By allowing ads to appear on this site, you support the local businesses who, in turn, support great journalism.
To get your kids to wash their hands, gross them out
Bacteria teem on a mobile phone. - photo by Jennifer Graham
Want your kids to wash their hands? Gross them out, say researchers at Henry Ford Hospital in Detroit.

A report they presented last week at the annual conference of the Association for Professionals in Infection Control and Epidemiology showed that health-care workers were more likely to wash their hands after they viewed magnified pictures of bacteria swarming on skin and work surfaces.

Co-authors Ashley Gregory and Eman Chami call it "the yuck factor." After inspecting images of bacteria on a persons hand, a cellphone and a mouse pad, workers in four patient-care units improved their hand-washing by an average of 24 percent, and in some cases, much more than that.

Presumably, health-care workers are already well-educated about the need to wash their hands regularly since weve known that disease is transmitted through dirty hands since 1846, when a Hungarian doctor realized that women were dying in childbirth because of shared germs. (Unfortunately, for the largely forgotten Ignaz Semmelweis, French chemist Louis Pasteur got most of the credit for germ theory.)

As much as we'd like to believe hospitals are the cleanest public places, the Centers for Disease Control and Prevention say health-care workers clean their hands only half as much as they should, which explains why 1 in 25 hospital patients picks up an infection from the place they went to get well.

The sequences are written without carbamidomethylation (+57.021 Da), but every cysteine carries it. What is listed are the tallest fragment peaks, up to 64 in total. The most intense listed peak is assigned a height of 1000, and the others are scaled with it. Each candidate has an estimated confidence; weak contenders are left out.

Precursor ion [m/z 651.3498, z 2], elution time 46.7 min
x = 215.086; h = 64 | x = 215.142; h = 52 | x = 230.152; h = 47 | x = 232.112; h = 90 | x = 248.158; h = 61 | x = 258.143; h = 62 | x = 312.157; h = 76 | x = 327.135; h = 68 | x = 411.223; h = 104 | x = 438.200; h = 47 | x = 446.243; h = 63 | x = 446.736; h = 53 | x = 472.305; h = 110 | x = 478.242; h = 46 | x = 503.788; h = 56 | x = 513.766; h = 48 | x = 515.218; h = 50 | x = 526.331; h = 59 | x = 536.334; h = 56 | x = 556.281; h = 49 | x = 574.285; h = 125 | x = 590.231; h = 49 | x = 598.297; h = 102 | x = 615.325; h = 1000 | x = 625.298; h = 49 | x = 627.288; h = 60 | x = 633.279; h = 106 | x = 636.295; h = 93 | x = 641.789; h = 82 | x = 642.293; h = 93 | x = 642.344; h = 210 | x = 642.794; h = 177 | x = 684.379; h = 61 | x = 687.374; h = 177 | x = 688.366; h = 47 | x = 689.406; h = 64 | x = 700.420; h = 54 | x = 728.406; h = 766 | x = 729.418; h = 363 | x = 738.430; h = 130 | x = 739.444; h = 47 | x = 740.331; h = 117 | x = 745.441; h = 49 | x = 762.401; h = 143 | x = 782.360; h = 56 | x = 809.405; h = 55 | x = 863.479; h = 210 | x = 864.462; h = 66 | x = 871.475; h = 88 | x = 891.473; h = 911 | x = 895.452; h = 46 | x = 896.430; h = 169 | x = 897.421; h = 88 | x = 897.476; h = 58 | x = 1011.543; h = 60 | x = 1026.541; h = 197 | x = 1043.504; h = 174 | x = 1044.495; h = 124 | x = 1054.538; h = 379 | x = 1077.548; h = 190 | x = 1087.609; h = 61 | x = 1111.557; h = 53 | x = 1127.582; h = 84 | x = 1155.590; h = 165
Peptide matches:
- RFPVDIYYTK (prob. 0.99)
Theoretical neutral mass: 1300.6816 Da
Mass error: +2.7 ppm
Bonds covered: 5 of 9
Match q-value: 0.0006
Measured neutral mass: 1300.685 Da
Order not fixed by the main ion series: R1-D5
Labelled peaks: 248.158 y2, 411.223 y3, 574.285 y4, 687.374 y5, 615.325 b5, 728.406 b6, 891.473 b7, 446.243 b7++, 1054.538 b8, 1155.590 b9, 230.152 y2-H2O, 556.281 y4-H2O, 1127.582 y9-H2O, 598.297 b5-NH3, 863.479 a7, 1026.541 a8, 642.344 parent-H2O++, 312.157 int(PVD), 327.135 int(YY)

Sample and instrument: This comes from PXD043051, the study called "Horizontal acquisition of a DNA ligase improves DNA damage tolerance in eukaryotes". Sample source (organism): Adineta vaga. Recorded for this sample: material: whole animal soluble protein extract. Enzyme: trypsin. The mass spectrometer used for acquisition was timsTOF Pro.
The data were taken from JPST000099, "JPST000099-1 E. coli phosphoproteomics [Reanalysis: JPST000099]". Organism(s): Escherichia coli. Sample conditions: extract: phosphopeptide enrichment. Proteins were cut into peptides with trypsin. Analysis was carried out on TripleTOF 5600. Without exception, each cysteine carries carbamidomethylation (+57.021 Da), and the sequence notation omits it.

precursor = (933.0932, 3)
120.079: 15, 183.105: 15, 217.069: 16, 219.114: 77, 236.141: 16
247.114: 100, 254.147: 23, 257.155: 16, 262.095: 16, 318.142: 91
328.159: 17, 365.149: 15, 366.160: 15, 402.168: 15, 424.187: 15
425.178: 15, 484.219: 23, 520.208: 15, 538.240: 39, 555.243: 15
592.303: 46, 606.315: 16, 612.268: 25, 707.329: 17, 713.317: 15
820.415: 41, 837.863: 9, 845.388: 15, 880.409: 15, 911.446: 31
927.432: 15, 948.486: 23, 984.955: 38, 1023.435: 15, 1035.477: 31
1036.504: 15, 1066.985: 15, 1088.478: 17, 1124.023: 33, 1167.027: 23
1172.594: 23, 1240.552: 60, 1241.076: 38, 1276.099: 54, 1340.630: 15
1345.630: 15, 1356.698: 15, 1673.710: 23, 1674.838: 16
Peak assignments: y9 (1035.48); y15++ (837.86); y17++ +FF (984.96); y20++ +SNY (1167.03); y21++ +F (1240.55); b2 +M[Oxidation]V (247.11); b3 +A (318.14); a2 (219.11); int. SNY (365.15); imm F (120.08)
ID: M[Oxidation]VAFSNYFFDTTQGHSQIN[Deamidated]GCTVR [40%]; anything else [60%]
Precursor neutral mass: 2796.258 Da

Enter the team at Henry Ford Hospital, which is determined to improve sanitation. According to the news site Vocativ, Gregory and Chami swabbed nurses' hands and equipment, then showed them what they found under a microscope.

"The nurses were horrified. But they started washing their hands," wrote Joshua A. Krisch for Vocativ. Afterward, one unit increased its compliance by 142 percent.

I think health-care workers, in general, become numb to the fact that hospitals are an environment of germs, Gregory said. Pictures go a long way to breaking that detachment and give hospitals a new tool for their hand-hygiene toolkit.

It's a tool that parents can use as well.

Hospital workers are supposed to wash their hands 100 times in a 12-hour shift. A parent's bar is not so high, but the CDC says people should wash their hands before and/or after nine activities: preparing food, eating, caring for the sick, treating a wound, changing diapers, using the bathroom, blowing your nose, dealing with animals and touching garbage.

Of course, some experts say today's children are too clean, and we're sanitizing them so much that their immune systems aren't functioning properly. The Washington Post has noted that children ages 6 to 11 only need to bathe once or twice a week, unless they've been playing in mud, swimming in a pool, ocean or lake, or are just exceptionally smelly.

But pretty much everyone agrees that vigorous hand-washing with soap and water is important. And given the research from Detroit, parents might want to consider posting a picture of some creepy-crawly bacteria above the sink. (No, they cannot keep them as pets.)